NASA’s new official instruction to the U.S. public regarding unidentified anomalous phenomena — the odd things in the sky that used to be called UFOs — boils down to a version of the popular security poster.
“If you see something, say something,” David Spergel, the head of the agency’s UAP study team, said Thursday. And while you’re at it, “collect high-quality data so we can study it.”
Spergel was speaking at an event highlighting his team’s long-awaited final report on the data and methods NASA should use to analyze unusual aerial sightings.
The report outlines NASA’s potential role in the U.S. government’s study of UAPs, an effort led by the Defense Department’s All-domain Anomaly Resolution Office, or AARO. That role will be led by a newly appointed — but unnamed — director of UAP research, the agency said Thursday.
NASA Administrator Bill Nelson addressed the proverbial extraterrestrial elephant in the room.
“The NASA independent study team did not find any evidence that UAP have an extraterrestrial origin,” he said at the event, “but we don’t know what these UAP are.”
The space agency’s goal, Nelson said, was to “shift the conversation about UAP from sensationalism to science.”
Those hoping for confirmation of a broad government cover-up surrounding UFOs likely came away disappointed that the team did exactly what it said it would do.
With a budget of less than $100,000 and only nine months to work, the team delivered a fairly dry document listing technologies already in NASA’s toolbox that could be deployed when investigating unusual observations that defy easy explanation.
“By understanding the nature of UAP, we can ensure that our skies remain a safe space for all,” said Dan Evans, assistant deputy associate administrator for research at NASA’s Science Mission Directorate. “We’re trying to move from conjecture and conspiracy to science and sanity, and you do that with data.”
Commercial and military pilots have reported dozens of odd airborne sightings in recent years that scientists have struggled to explain.
When such reports surface, the panel suggested deploying NASA’s Earth-surveying satellites to evaluate the environmental conditions present at the time.
Understanding the atmospheric, oceanic and other environmental conditions can provide valuable context for an initially inexplicable sight, researchers said.
The panel also suggested some kind of standardized reporting portal that the public can use to log observations of unusual aerial activity. Without a standardized system, data ends up being irregular and incomplete — two adjectives at odds with scientific rigor.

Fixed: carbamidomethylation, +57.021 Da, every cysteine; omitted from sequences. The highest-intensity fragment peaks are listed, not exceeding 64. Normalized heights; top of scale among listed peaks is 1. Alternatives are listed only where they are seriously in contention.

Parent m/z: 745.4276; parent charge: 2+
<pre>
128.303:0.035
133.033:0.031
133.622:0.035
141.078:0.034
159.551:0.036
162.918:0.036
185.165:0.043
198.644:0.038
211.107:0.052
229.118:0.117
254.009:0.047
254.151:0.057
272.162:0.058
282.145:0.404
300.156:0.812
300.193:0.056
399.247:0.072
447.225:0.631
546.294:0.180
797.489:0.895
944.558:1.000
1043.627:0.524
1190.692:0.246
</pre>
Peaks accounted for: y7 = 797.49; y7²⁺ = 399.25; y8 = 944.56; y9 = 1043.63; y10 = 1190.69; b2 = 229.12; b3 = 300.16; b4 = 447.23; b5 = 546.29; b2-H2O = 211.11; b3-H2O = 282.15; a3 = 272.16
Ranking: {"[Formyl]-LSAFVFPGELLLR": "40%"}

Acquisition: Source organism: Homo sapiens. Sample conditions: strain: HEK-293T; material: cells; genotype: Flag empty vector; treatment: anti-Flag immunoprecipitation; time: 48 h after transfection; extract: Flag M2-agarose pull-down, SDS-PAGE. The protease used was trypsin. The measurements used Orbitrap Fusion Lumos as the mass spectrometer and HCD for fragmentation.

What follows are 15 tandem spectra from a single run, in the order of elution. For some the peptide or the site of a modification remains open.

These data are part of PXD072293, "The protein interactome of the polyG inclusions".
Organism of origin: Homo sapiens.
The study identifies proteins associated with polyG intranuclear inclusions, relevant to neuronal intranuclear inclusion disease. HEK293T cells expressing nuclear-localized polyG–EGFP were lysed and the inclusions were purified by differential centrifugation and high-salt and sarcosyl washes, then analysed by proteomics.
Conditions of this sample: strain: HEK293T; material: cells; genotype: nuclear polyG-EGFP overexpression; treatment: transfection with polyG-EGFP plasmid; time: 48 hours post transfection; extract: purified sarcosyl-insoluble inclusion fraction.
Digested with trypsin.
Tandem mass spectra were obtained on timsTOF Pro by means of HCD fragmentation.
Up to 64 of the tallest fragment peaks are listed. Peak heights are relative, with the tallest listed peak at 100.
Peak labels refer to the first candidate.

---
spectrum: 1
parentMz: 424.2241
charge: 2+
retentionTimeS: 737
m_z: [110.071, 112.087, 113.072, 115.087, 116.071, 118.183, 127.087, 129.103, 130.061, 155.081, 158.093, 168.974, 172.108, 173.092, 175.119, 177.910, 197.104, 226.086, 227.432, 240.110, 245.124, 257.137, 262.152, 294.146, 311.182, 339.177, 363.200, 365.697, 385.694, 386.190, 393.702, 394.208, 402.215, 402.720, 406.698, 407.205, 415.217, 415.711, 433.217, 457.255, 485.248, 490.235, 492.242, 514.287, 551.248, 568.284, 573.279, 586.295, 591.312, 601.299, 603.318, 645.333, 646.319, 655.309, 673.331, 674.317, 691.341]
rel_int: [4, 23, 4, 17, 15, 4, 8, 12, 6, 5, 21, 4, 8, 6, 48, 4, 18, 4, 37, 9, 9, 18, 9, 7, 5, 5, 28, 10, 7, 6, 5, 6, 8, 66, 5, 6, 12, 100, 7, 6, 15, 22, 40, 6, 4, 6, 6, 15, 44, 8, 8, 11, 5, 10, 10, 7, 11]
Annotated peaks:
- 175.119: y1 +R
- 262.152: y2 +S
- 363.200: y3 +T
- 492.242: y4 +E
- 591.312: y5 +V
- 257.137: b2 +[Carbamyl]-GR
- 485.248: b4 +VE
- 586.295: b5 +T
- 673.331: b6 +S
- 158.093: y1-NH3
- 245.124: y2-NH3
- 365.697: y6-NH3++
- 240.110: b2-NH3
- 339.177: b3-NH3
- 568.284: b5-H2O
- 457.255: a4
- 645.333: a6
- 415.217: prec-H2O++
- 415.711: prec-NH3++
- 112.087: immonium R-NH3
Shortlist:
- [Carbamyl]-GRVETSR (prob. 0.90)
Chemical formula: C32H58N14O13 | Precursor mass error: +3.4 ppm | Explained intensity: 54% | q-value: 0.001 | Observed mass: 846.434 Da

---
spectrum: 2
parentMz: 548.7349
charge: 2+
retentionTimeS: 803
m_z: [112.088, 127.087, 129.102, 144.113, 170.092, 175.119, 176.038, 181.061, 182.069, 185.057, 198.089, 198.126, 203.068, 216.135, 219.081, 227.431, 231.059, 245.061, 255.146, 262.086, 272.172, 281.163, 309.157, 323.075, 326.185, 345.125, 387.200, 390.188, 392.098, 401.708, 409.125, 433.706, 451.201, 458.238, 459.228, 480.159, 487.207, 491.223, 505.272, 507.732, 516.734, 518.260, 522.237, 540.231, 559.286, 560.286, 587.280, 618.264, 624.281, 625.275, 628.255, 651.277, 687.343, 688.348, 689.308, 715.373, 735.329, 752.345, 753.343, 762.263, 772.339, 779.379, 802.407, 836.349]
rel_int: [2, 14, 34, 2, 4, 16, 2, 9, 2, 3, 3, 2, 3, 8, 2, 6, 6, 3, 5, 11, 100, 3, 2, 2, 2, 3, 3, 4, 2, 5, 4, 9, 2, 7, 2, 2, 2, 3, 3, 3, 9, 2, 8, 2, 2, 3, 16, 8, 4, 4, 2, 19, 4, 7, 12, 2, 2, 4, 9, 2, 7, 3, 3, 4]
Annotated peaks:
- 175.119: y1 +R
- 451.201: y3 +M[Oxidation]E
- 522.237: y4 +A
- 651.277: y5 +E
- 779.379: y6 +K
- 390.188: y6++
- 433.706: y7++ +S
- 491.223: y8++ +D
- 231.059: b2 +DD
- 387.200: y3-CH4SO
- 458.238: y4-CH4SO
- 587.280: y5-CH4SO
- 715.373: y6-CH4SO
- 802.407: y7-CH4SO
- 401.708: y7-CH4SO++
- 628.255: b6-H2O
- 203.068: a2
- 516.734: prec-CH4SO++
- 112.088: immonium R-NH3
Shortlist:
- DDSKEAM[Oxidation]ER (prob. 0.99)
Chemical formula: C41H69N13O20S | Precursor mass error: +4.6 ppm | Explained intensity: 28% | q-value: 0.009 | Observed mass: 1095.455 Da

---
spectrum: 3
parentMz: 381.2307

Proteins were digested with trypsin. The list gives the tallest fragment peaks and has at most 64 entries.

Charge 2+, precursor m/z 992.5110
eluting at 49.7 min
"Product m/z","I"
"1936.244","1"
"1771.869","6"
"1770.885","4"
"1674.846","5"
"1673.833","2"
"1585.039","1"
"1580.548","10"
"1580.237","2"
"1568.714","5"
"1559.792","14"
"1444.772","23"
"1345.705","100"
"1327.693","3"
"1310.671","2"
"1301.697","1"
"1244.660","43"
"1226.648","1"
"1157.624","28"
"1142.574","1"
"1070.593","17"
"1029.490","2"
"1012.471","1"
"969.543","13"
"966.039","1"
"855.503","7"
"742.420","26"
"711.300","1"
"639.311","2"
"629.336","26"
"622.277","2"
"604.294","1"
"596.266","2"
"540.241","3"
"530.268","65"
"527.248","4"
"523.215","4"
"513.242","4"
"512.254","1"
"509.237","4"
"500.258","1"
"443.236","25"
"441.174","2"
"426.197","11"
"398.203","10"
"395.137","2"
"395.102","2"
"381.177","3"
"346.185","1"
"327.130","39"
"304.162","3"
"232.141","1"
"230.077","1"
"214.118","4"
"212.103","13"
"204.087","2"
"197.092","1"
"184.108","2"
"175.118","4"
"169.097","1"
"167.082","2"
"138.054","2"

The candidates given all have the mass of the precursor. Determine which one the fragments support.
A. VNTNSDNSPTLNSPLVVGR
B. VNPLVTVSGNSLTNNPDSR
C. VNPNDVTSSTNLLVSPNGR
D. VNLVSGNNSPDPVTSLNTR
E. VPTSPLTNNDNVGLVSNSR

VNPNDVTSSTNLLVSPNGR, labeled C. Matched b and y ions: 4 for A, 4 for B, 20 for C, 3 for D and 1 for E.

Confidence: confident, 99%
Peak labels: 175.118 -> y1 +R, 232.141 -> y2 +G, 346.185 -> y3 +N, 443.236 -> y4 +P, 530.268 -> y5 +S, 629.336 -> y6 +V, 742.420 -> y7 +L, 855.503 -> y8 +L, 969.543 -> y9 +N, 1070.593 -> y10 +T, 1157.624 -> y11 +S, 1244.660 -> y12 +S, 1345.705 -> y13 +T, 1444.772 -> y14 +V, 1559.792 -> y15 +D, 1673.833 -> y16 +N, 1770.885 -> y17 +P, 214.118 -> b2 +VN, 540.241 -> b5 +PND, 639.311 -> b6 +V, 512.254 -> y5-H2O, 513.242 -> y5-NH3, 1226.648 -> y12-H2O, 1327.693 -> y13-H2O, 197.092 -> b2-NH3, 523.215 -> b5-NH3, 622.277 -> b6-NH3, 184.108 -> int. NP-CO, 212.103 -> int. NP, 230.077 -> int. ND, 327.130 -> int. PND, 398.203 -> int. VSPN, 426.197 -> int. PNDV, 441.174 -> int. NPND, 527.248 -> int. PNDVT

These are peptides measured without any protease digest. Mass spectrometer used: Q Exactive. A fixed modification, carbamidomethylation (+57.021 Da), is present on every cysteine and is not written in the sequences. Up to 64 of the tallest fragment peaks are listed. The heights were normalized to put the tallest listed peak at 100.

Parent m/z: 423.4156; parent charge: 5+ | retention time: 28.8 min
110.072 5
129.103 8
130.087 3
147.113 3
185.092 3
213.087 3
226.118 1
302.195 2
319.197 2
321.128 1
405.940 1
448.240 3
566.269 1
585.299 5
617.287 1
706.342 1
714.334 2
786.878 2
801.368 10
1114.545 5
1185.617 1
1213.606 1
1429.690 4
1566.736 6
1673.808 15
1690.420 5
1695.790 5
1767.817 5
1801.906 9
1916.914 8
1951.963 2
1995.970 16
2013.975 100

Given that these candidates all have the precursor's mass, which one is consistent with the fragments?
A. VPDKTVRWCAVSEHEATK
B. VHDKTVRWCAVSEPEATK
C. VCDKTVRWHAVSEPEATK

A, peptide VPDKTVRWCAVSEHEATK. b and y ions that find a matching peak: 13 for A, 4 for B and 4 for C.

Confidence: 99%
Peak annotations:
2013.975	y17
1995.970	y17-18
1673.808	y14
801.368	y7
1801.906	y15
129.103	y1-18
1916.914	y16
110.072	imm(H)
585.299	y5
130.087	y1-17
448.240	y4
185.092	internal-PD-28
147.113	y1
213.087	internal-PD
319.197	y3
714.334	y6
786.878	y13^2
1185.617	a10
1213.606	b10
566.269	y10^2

“Most events are going to turn out to be conventional things: balloons, airplanes and so on,” said Spergel, an astrophysicist who serves as president of the Simons Foundation. This is where NASA’s expertise in surveying planetary conditions is useful: “If you want to find a needle in a haystack, you better know exactly what hay looks like.”
In sidebars, the report profiled a few examples of credible UAP sightings, along with the explanations deeper scientific inquiry revealed.
One is the “GoFast” event, recorded in 2015 by naval aviators on the USS Theodore Roosevelt. Video recorded by a fighter jet’s instruments appears to show an object skimming the surface of the ocean at uncanny speed.
Closer analysis found that the appearance of speed was an optical illusion caused by the plane’s own angle and velocity, the report stated. The light color of the object relative to the sea also indicates that it was colder than the ocean, meaning it had no heat-producing propulsion engine.
Scientists still can’t definitively say what the object is, the report stated. But the evidence suggests that it’s most likely being carried along by the wind rather than maneuvering under its own power.
In a move that seemed at odds with its repeated claims of transparency, the agency declined to release the name of its new UAP chief, citing the scrutiny and harassment that study team members and other staffers affiliated with the subject have received.
The team drew prodigious and often ugly public comments during its nine months of work. Panel members have received online abuse both from people dismissive of any inquiry into UAPs and from those convinced there is more to the UFO story than NASA is willing to tell.
“We take the security of the team very seriously,” Evans said. “That’s in part why we’re not splashing the name of our director out there. Science needs to be free.”
The measured tones of NASA’s representatives seemed unlikely to dampen interest in more sensational interpretations of UAP.
When asked by a reporter to comment on the two mummified forms that a UFO researcher presented to Mexico’s Congress this week, claiming they were 1,000-year-old alien corpses, Spergel responded with a decided lack of enthusiasm.
“This is something I’ve only seen on Twitter, so, it’s, you know,” Spergel said, adding that samples should be made available to scientists for analysis.
Another reporter quizzed Nelson about the July congressional testimony of a former Air Force intelligence officer who insists the U.S. is covering up a decades-old program to reverse-engineer alien spacecraft.
“Whatever he said — where’s the evidence?” Nelson responded.
Yet the NASA chief also offered what he described as his personal opinion on the existence of extraterrestrial life in the universe, one that is shared by some other astronomers: Though we have no evidence that any of it has contacted us here on Earth, there’s a very real chance that somewhere in the universe is something else we’d classify as life.
“If you ask me, do I believe there is life in a universe that is so vast that it’s hard for me to comprehend … my personal answer is yes,” Nelson said.
“NASA has a statutory authority to look for life in the universe,” he said. “Whatever we find, we’re going to tell you.”